Vitamin pills and other supplements don't stop cellular aging, scientists have found. But human cells are able to produce their own antioxidants that can fight damaging agents.
One of the main reasons for age-related diseases such as dementia, cardiovascular diseases or cancer is oxidative stress levels in cells. Oxidative stress is caused when reactive oxidants enter a cell. These molecules carry too many oxygen atoms and are eager to get rid of them. When one of these oxygen atoms reacts with one of the protein atoms within a cell, it can change and damage the protein.
Pollutants such as cigarette smoke help build those damaging oxidants - but it's also created within the human body through tissue respiration. There are about a dozen different oxidants, the most common ones being ozone (O3) or free radicals (instable oxygen molecules). Even hydrogen peroxide (H2O2) which is - in its liquid form - often part of cosmetics, disinfection or bleaching agents, is an oxidant.
Until now, scientists have thought that antioxidants can prevent oxidants from causing any damage within a cell. Vitamins C, E, or beta-carotene (provitamin A) would essentially help dismantling the oxidant.
Vitamin pills don't do the trick
Most doctors would agree it's a good idea to include these vitamins as part of a healthy diet. But pills containing the antioxidants rarely do the trick. They are unable to help in the fight against aging processes.
"Even some very good, long term studies were unable to show a positive effect," says Isabell Keller of the German Society for Nutrition (DGE). "Quite the contrary, results have shown that there is a higher risk of developing cancer" with these pills.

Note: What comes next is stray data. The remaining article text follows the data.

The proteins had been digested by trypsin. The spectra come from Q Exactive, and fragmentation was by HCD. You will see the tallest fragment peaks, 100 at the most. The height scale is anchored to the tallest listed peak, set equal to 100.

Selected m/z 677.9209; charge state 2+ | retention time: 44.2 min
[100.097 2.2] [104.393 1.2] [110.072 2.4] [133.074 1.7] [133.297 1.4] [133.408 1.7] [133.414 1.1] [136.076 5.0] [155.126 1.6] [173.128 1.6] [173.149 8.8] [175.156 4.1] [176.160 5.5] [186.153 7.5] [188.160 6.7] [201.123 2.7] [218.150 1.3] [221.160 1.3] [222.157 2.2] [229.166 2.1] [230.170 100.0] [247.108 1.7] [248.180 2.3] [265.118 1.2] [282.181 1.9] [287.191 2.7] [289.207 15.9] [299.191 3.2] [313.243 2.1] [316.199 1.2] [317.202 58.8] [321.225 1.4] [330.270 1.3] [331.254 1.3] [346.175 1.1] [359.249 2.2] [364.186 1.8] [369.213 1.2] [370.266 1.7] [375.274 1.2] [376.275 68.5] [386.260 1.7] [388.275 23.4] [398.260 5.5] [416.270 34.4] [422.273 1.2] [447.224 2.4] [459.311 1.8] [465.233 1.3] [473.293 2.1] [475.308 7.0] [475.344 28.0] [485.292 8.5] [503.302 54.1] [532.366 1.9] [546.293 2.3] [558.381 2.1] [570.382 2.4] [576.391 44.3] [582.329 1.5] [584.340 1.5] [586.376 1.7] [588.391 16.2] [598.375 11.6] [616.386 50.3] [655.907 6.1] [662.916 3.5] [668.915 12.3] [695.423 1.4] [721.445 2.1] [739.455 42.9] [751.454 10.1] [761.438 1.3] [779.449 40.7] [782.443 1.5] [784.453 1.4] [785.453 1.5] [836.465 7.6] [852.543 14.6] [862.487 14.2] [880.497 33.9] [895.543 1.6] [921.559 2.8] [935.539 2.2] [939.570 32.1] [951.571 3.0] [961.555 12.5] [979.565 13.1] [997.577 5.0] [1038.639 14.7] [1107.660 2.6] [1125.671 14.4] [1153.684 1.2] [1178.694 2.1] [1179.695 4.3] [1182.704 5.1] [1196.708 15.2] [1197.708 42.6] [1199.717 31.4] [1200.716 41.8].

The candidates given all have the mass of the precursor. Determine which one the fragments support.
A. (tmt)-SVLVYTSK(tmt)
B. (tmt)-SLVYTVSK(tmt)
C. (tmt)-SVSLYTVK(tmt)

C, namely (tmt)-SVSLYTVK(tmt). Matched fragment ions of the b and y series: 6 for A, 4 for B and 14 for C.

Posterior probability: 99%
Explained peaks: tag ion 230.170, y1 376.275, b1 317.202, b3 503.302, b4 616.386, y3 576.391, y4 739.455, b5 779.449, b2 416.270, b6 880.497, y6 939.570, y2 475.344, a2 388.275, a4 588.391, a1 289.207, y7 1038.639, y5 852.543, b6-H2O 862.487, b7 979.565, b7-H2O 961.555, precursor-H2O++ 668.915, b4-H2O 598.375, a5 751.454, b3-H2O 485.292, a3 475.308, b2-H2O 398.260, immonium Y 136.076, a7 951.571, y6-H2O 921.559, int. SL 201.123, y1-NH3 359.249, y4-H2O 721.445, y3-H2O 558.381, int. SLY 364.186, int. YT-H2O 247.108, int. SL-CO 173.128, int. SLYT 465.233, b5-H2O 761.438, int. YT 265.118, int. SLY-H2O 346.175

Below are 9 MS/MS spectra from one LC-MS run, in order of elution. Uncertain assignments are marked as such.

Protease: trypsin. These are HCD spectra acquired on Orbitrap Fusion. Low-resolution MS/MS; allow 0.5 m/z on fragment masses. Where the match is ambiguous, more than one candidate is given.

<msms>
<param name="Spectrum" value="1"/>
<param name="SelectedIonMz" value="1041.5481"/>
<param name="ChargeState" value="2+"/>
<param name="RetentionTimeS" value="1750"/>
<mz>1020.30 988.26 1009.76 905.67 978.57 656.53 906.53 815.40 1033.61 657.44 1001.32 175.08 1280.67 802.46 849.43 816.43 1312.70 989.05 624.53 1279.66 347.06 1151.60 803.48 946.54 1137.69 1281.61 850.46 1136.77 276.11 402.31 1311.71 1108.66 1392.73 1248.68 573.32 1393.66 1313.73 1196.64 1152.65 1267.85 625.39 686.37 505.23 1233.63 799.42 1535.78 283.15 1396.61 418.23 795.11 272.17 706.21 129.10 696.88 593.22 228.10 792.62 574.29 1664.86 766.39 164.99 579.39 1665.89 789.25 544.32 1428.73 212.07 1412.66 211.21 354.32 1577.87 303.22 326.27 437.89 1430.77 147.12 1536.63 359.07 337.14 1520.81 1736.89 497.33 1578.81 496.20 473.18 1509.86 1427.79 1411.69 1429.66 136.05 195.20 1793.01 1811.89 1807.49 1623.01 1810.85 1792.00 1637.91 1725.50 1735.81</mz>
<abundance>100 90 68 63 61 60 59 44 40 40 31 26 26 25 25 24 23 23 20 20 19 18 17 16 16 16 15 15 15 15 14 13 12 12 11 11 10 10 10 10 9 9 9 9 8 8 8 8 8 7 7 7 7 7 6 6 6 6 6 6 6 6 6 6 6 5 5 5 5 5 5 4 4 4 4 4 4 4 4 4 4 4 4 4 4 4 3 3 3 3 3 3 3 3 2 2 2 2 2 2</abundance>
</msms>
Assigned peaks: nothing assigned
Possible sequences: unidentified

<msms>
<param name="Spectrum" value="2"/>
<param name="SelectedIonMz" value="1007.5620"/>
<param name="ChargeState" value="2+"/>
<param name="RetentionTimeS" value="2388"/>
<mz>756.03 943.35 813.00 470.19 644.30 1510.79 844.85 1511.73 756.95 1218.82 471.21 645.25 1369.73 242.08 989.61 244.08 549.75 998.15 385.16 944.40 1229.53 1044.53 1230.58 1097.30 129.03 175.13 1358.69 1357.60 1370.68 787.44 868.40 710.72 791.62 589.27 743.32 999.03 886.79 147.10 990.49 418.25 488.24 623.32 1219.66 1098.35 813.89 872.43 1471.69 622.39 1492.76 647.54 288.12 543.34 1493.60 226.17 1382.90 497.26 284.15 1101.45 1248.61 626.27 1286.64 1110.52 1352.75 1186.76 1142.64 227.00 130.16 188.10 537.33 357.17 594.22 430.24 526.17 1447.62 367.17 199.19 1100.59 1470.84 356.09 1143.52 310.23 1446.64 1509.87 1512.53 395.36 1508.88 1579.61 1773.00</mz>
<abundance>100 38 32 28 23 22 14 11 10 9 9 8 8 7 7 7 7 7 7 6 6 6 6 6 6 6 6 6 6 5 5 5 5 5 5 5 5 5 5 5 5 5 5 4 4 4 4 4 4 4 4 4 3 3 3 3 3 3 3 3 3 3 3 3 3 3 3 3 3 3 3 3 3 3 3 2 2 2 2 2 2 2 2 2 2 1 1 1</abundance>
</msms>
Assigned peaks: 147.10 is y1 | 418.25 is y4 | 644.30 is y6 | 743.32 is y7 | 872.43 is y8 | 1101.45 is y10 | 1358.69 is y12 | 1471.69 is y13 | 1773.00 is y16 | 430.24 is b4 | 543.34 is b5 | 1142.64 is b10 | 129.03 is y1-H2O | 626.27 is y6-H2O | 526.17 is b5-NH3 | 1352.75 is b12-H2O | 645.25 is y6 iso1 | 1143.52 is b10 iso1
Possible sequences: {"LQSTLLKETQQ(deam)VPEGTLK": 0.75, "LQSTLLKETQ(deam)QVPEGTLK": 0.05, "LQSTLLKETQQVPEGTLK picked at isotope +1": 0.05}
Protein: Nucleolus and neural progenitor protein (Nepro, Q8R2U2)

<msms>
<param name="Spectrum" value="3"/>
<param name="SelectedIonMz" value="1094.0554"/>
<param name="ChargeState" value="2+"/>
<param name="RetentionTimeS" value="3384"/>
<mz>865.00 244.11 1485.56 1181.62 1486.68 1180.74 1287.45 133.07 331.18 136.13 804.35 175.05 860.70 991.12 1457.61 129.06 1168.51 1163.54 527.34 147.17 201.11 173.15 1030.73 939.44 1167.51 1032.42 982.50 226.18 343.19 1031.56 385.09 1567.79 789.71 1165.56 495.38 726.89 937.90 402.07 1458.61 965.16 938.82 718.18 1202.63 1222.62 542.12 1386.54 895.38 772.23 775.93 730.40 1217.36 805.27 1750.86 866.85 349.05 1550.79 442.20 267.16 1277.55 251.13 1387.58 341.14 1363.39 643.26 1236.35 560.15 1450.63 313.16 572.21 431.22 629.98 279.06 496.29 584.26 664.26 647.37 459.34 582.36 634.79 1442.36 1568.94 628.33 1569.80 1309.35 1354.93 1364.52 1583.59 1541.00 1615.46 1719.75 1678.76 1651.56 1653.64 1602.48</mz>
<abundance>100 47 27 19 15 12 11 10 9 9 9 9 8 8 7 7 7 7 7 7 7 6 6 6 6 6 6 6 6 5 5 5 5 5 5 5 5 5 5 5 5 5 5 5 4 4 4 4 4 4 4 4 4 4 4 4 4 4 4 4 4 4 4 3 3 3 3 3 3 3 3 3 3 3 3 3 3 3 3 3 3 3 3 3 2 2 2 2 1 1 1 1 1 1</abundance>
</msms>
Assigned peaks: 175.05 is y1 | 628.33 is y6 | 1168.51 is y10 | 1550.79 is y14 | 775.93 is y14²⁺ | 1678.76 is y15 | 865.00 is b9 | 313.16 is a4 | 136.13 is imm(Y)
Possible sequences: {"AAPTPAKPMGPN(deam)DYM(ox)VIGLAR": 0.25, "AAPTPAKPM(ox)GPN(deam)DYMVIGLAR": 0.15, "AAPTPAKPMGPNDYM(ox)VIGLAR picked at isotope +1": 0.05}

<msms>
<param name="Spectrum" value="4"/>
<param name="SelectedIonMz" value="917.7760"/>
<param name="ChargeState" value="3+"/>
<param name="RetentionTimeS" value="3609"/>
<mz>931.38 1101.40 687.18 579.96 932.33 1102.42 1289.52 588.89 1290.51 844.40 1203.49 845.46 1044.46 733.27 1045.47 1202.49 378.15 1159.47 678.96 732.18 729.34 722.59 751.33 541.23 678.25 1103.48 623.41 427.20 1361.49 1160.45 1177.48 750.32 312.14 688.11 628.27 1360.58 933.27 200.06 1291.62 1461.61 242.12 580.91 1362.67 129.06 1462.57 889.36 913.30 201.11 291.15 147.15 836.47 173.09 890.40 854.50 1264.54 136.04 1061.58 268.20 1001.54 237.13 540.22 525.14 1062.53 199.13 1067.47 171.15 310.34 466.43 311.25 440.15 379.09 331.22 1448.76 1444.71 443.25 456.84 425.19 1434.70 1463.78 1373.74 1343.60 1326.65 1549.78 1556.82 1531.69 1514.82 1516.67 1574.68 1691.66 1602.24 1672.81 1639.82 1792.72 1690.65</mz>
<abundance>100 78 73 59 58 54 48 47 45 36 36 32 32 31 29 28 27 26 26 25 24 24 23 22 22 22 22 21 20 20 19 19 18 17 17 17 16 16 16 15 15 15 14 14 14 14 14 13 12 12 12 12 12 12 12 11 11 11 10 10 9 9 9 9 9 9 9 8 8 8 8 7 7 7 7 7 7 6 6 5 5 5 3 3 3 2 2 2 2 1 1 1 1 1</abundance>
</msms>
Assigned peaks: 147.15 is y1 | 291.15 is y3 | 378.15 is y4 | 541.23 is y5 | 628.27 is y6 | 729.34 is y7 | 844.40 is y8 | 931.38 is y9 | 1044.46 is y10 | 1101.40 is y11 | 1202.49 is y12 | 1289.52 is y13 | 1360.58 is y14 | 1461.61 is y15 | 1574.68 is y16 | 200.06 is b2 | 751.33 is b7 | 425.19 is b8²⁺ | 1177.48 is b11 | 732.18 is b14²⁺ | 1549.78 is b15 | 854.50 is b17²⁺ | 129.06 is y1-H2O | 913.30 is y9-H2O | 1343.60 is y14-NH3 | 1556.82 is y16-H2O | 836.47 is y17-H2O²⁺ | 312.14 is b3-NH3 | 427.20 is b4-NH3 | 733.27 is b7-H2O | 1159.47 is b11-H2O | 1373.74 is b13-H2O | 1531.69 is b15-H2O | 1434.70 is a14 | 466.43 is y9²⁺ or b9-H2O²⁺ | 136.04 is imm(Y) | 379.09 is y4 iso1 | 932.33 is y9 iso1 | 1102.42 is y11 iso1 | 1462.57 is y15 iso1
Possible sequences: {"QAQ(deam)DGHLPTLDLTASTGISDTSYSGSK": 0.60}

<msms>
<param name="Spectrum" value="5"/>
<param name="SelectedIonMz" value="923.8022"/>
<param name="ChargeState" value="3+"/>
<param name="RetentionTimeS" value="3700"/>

A biochemist from Heidelberg was able to shed more light on the complicated issue of oxidants. Tobias Dick, researcher at the German Cancer Research Center, found that cells can produce their own anti-oxidants - glutathione - which fight off oxidants.
Cells fight back
Glutathione reacts with those oxidants - the cell then isolates the product. And over time, the cell is able to slowly dismantle it.
"We used to think that the more glutathione has oxidized in a cell, the more oxidative stress it produces," says Dick. "But we've noticed that this correlation is incorrect."
Cells are much more resistant and robust when it comes to oxidative stress than scientists had previously assumed.
Dick spotted a carrier that is responsible for disposing the oxidized glutathione. That's how he noticed that the cell had previously isolated this oxidized glutathione. The researcher hopes he will be able to manipulate this transportation process to make cells more resistant - or less resistant when it comes to cancer cells - against oxidative stress.
Even though cells can produce their own antioxidants, you should still consume antioxidants via fruit and vegetables.
"The positive effect of fruit and vegetables has been proven," nutritionist Keller says. In addition to vitamins they provide other healthy substances, too.
Keller recommends eating five portions of fruit and vegetable every day - that's 400 grams (14 ounces) of vegetables and 250 grams (9 ounces) of fruit for an adult.
"If you follow these guidelines, you won't need any supplements," Keller says.
There are, however, some exceptions to the rule when supplements do actually help.
It's not about antioxidants though.
Iodized and fluorinated salt can prevent a deficit in these two important minerals.
"Pregnant women and women who want to become pregnant should take supplements containing folic acid," Keller says. Folic acid can help reduce the risk of a baby developing defects in its nerve system. Vitamins K and D are also important for a baby's development - and a vitamin D supplement is also good for adults in winter when there is not enough sunlight for the body to create its own.